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Geographic Targeting in Paid Search: 2011 Changes in Review

Geo-targeting your paid search campaigns?  2011 brought some changes to how geographic targeting functionality can be applied in both Google and Bing.  While Google removed some previous functionality, Bing added to theirs.  Below is a review of the year’s major changes related to geographic targeting in paid search.

Google Ending Custom Shape Targeting Option

Advertisers on Google were previously able to specify a geographic area using multi-point or custom shape targeting, where they were able to draw a polygon around the desired target area.  In May of this year, Google announced that this feature will be disabled as of July, however, will be supported if currently being employed through the end of 2011.  If your campaigns currently utilize this feature, it will need to be changed prior to December 31st, otherwise, Google will make the change in the account based on either city targeting, or a radius from a map point.

Read the original Google AdWords blog post on the topic:

Google’s Location Targeting Tool Gets a Makeover

If you employ geographic targeting in AdWords, the location targeting tool may have looked a little different lately.  On October 31st, 2011, Google unveiled a re-vamped version of the tool.  The map view is useful (and existed before).  The new tool also offers a reach statistic, which shows the approximate size of the audience in a given area.  Some areas that are labeled at “Limited Reach” are ones where Google may not be able to IP target to users, but rather will only display ads if users ad a related geographic modifier to their query.  This information can be useful to define areas where targeting may not be completely accurate, or perhaps too narrow.  The new tool also streamlines the process in that there aren’t multiple tabs to click on depending on how you want to target.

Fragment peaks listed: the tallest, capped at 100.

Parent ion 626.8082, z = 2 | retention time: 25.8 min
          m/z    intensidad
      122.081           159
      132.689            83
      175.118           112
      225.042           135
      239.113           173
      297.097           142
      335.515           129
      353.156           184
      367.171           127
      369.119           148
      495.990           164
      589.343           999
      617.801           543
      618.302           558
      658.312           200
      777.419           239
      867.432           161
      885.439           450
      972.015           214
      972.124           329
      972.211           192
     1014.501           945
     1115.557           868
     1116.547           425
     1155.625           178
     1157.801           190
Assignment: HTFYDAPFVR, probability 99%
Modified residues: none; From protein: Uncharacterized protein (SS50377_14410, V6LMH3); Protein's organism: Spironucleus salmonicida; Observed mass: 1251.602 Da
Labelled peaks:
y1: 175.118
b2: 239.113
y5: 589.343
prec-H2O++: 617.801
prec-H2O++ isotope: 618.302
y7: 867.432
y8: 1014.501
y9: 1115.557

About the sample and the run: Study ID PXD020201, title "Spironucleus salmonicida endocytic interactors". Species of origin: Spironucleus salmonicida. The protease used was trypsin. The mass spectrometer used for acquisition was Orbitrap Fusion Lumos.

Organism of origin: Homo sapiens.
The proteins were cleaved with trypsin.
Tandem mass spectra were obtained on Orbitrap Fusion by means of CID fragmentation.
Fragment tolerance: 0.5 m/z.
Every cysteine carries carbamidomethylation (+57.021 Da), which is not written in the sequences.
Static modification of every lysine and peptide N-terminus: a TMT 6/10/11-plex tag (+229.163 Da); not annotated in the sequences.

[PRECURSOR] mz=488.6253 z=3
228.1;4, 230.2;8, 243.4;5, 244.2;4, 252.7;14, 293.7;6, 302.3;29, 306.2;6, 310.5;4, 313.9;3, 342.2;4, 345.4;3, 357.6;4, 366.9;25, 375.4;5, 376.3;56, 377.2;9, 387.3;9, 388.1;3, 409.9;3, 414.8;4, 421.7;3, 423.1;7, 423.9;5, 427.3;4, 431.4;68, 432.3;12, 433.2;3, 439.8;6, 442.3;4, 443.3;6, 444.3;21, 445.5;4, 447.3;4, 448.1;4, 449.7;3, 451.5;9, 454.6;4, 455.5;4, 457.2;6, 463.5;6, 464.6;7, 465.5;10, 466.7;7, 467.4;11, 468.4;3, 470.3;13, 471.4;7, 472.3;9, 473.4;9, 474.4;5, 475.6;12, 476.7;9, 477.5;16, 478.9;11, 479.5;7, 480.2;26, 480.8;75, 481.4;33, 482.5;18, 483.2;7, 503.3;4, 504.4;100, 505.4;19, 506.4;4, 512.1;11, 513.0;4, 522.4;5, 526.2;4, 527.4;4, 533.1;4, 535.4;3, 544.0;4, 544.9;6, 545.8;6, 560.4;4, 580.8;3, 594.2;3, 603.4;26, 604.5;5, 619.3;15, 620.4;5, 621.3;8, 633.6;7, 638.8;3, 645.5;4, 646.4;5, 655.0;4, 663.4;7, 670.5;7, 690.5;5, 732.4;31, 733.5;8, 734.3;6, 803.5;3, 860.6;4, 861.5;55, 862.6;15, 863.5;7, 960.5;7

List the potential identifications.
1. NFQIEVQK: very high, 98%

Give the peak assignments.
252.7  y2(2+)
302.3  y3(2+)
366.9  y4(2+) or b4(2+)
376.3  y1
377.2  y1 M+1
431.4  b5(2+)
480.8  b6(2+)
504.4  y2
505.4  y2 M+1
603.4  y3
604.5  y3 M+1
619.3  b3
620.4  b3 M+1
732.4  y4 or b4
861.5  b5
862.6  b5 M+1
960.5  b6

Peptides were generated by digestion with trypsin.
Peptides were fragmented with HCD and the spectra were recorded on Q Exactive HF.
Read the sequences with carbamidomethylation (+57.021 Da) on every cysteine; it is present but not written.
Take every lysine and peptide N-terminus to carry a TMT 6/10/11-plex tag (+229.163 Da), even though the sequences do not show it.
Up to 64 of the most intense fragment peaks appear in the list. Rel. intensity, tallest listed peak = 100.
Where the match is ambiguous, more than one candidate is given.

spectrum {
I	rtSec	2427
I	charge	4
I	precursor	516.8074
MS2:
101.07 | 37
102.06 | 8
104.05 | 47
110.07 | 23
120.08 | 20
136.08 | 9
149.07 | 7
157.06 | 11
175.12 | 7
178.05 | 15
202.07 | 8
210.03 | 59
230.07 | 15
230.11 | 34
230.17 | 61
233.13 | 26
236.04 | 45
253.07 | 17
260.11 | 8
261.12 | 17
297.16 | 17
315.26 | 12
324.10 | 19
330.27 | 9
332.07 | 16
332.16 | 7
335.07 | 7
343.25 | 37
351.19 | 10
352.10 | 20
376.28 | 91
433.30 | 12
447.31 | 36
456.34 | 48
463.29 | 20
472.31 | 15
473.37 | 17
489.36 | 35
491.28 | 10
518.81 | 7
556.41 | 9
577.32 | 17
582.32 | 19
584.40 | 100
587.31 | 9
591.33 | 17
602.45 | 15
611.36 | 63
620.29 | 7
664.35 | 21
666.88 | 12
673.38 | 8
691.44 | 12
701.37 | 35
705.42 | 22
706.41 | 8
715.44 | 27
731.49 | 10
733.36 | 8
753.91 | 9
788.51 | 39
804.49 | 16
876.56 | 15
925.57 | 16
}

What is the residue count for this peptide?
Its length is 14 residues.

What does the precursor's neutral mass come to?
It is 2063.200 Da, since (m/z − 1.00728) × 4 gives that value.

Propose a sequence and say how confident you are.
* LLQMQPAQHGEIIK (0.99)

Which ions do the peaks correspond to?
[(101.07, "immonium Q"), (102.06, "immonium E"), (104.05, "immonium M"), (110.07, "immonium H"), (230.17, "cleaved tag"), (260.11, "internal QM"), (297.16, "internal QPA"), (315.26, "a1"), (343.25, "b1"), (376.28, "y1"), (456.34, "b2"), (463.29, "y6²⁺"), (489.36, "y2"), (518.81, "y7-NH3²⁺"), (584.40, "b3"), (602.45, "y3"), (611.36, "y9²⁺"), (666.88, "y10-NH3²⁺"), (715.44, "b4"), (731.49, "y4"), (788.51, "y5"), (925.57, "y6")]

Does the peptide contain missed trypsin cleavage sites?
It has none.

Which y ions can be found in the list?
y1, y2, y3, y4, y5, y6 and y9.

However, with the positive changes, there are also some negatives.  First, the option to enter a zip code target no longer exists.  While zip targeting was always touted at largely inaccurate, advertisers who have a list of zip codes must now match them with city or town names for purposes of entry into AdWords.  The other negative, and more major one is the inability to bulk upload a series of geographic targets.  Previously, the functionality existed to copy and paste a list of cities (for example) into the tool.  With the new version, each city needs to be entered individually.

Read the original AdWords blog post on this topic:

Proximity Targeting Launches in MSN AdCenter

In June of this year, Bing released the ability to target ads as a radius from a location.  Previously, only city and country based targeting was available on this engine.  Advertisers can now specify how far out from their location, they would like ads to appear.  Additionally, advertisers have the ability to set the targeting settings from specific landmarks or public buildings, as well as their own location.  Within AdCenter, the targeting functionality can be set at either campaign or ad group levels.

Read the original MSN post:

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